‘Tis may be the season for romantic comedies set in idyllic English cottages or whimsical tales of elves lost in New York, but if you’re in the mood for something a little more gory, we’ve got your back.
We guide you through 14 days of Christmas Horror. Be prepared to be disturbed as we delve into the New French Extremism with a look at Inside.
We’ll start with a brief history lesson on French horror and specifically a movement called the French New Extremity. It’s hard to say when it specifically started but perhaps the first big film of the movement, defined by the use of brutal, graphic violence specifically, was 2003’s Haute Tension by Alexandre Aja.
There are plenty of examples of the movement, but Inside, a 2007 film by directors Julien Maury and Alexandre Bustillo, is a particularly gruesome entry. The reason the film is included in our little series is because the violent events of the film take place on Christmas Eve.
Sarah (Alyssa Paradis) is heavily pregnant and a day away from her scheduled birth, but she’s also still mourning the loss of her husband a few months prior. It’s a bleak Christmas Eve for Sarah as she rejects her mother’s requests to stay with her and asks her boss to take her to the hospital the next day.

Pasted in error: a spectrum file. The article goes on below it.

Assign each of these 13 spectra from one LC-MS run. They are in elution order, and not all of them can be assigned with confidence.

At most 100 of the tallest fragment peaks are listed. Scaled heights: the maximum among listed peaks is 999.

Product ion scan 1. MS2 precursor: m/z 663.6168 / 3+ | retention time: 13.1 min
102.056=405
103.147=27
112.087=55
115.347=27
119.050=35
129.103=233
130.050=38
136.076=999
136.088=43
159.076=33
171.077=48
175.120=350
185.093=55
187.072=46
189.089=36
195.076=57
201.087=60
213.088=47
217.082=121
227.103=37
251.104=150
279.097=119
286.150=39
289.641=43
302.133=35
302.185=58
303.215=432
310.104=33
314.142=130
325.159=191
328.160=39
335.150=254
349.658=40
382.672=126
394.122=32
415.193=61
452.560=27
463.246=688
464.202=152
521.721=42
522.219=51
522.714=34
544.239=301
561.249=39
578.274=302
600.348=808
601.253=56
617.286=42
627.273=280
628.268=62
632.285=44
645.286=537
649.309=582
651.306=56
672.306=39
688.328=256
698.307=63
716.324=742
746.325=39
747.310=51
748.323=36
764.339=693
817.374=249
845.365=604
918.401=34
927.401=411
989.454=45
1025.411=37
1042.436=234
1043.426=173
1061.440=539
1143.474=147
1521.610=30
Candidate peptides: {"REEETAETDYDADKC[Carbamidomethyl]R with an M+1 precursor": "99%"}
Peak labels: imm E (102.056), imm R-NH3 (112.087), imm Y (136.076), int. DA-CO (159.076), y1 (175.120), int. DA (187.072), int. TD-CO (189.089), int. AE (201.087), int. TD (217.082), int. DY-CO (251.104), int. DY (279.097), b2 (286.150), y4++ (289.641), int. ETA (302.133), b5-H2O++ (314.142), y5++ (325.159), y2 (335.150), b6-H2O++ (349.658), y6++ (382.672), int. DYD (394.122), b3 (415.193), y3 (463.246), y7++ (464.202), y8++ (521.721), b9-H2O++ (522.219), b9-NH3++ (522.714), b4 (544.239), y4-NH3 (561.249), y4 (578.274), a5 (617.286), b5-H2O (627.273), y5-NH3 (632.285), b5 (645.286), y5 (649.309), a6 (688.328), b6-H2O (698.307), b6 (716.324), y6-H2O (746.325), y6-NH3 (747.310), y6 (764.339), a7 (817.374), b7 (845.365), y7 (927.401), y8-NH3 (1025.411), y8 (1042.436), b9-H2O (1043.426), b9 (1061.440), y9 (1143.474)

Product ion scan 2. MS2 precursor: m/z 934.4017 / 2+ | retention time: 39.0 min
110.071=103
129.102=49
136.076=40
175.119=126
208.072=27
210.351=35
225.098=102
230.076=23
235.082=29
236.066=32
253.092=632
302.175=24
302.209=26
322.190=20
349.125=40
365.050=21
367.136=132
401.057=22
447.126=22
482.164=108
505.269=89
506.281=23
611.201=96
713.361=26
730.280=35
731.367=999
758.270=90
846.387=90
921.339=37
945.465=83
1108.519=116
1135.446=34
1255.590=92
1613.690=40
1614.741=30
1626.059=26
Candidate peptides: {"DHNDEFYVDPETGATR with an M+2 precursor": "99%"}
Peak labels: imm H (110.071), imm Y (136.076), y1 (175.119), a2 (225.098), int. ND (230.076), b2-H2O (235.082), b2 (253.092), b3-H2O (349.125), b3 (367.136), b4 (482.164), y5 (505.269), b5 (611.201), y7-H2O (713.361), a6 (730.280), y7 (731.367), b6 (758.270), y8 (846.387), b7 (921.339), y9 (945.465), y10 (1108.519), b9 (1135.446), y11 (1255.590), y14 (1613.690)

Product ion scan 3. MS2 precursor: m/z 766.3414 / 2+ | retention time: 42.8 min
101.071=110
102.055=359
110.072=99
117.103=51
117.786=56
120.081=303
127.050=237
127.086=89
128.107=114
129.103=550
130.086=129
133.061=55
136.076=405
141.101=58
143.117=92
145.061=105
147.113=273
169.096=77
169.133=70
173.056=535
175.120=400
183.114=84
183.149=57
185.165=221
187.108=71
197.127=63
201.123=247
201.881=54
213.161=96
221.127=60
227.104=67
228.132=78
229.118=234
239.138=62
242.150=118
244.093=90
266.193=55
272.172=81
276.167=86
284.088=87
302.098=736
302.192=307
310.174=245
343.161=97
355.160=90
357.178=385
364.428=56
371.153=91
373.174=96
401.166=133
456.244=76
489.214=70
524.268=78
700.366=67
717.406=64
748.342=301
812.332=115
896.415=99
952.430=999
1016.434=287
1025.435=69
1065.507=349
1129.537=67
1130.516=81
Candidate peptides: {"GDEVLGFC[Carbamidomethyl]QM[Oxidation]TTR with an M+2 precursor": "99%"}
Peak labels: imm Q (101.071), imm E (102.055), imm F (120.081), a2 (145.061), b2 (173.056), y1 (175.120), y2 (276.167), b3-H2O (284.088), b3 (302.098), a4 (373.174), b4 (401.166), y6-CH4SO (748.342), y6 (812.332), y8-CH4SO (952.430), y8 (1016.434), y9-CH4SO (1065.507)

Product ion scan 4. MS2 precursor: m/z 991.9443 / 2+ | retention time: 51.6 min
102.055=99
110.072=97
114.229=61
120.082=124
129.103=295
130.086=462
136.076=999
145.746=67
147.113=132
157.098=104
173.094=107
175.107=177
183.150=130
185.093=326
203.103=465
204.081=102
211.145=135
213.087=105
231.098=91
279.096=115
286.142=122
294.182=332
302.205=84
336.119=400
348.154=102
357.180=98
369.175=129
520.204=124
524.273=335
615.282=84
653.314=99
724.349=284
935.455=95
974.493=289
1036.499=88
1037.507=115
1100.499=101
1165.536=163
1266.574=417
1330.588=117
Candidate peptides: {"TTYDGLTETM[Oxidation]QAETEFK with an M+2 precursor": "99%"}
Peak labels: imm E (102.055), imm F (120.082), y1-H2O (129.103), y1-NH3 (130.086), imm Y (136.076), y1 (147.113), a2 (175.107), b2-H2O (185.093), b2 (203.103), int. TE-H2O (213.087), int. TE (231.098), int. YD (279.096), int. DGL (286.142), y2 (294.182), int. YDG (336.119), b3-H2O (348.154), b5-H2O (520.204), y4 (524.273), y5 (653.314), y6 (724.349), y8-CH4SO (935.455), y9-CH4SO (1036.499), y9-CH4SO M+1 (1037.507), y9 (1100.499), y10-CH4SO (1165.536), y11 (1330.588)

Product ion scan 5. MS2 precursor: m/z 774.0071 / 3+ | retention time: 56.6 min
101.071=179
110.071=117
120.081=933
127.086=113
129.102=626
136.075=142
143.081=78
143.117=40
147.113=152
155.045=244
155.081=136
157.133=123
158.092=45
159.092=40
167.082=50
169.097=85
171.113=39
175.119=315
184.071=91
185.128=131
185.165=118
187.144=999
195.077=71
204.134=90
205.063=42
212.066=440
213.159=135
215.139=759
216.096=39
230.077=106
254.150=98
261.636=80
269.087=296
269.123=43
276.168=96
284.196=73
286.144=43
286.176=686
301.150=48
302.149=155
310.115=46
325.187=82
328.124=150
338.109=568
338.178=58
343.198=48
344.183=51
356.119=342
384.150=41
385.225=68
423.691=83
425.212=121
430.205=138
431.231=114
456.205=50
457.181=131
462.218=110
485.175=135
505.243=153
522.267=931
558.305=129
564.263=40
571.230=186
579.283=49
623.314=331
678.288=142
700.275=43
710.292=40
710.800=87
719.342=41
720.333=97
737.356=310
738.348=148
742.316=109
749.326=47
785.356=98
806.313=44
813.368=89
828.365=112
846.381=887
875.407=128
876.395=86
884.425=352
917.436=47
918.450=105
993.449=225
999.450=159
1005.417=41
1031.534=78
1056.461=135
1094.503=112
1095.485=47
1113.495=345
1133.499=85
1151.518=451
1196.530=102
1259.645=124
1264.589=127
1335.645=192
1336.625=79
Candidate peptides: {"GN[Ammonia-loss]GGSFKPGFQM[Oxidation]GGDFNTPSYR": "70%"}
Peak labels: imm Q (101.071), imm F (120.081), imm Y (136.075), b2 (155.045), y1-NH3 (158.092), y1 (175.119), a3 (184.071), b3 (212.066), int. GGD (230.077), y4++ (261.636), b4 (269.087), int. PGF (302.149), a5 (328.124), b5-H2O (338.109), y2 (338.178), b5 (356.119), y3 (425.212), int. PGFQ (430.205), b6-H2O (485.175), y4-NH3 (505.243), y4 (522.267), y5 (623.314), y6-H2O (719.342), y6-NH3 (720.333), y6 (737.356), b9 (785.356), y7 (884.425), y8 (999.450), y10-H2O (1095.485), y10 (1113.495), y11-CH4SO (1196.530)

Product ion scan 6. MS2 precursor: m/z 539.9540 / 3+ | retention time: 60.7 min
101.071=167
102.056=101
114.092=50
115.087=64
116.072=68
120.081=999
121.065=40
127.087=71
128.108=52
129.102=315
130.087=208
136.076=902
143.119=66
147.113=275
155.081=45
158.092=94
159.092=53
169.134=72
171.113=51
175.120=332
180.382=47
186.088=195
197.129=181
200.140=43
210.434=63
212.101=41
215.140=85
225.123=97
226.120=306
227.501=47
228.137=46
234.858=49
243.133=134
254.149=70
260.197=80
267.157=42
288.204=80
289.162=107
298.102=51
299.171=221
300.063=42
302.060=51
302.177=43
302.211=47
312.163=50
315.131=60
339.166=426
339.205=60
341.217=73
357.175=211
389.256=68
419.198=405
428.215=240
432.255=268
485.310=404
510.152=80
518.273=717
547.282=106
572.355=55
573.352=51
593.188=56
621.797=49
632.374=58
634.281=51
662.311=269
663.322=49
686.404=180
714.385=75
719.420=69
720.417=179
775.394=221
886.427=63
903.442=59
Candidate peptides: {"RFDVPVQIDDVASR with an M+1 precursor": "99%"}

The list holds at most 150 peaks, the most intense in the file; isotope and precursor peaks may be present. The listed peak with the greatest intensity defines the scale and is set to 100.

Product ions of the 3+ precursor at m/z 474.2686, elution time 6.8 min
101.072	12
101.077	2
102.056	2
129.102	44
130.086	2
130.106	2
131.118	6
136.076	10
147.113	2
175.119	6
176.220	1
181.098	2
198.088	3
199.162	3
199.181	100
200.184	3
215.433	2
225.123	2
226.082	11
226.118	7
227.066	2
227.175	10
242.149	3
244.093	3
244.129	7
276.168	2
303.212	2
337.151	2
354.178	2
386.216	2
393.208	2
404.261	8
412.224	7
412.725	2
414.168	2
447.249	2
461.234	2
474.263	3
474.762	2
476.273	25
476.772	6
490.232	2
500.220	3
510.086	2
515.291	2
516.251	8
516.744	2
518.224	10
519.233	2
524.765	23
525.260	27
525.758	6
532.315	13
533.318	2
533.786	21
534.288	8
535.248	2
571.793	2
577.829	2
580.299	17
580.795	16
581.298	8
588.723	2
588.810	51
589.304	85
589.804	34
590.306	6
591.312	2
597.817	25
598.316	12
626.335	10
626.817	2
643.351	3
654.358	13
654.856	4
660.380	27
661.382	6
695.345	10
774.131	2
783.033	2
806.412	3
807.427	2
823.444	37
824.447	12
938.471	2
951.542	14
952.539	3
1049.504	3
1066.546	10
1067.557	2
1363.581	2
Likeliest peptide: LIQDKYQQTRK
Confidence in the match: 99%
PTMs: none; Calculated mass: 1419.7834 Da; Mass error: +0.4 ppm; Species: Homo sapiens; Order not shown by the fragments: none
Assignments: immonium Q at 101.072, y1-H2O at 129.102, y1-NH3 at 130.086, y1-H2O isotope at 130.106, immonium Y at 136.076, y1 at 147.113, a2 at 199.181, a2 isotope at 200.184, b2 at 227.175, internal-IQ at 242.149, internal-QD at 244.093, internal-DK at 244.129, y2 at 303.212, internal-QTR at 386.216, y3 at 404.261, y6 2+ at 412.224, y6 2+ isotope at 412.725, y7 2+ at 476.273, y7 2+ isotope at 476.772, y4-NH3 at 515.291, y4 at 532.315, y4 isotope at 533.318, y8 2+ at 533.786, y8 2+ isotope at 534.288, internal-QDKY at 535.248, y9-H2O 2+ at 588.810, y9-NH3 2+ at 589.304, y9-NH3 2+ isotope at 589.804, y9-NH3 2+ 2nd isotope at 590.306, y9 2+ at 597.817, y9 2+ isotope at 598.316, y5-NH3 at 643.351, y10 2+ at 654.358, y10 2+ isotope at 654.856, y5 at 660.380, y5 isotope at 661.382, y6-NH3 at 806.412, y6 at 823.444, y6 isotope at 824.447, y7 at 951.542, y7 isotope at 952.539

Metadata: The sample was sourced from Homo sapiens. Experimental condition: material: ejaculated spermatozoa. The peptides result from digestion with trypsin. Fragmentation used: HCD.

Sarah’s Christmas, already awful, takes a turn for the worse when an unknown woman begins stalking her. She eventually gains access to Sarah’s house and begins tormenting her, clearly wanting Sarah’s unborn child for herself.
Needless to say, violence ensues. Lots of it. There is a brutality to Inside which is only amplified by its setting at Christmas. Not only is there a disconnect between the season of jolliness and flashing lights and Sarah’s circumstances, Christmas is a difficult time for many who have lost loved ones.
There is very little Christmas spirit to be found in Inside. It’s a cruel film; the human body is mutilated, mangled and compromised in several ways, which include, but are not limited to, burning, stabbing and shooting. But if you’re willing and able to look past the bloodshed, Inside is ultimately a film about survival against the biggest of odds and what could be more merry than that?
New French Extremity has been called the cinema of the body because of its focus on the violence. It’s almost as if these films, which also include Martyrs and Trouble Every Day, attempt to make you feel sick, to get a physical reaction out of you. These films aren’t for the weak of heart or stomach, but there is fun to be had with them.
So why not challenge yourself this Christmas? Give Inside a whirl and try to make it through the film without covering your eyes or puking. Its ending is bittersweet and while we don’t want to spoil anything here, maybe there is a sprinkling of Christmas magic to be found in its gruesome final minutes.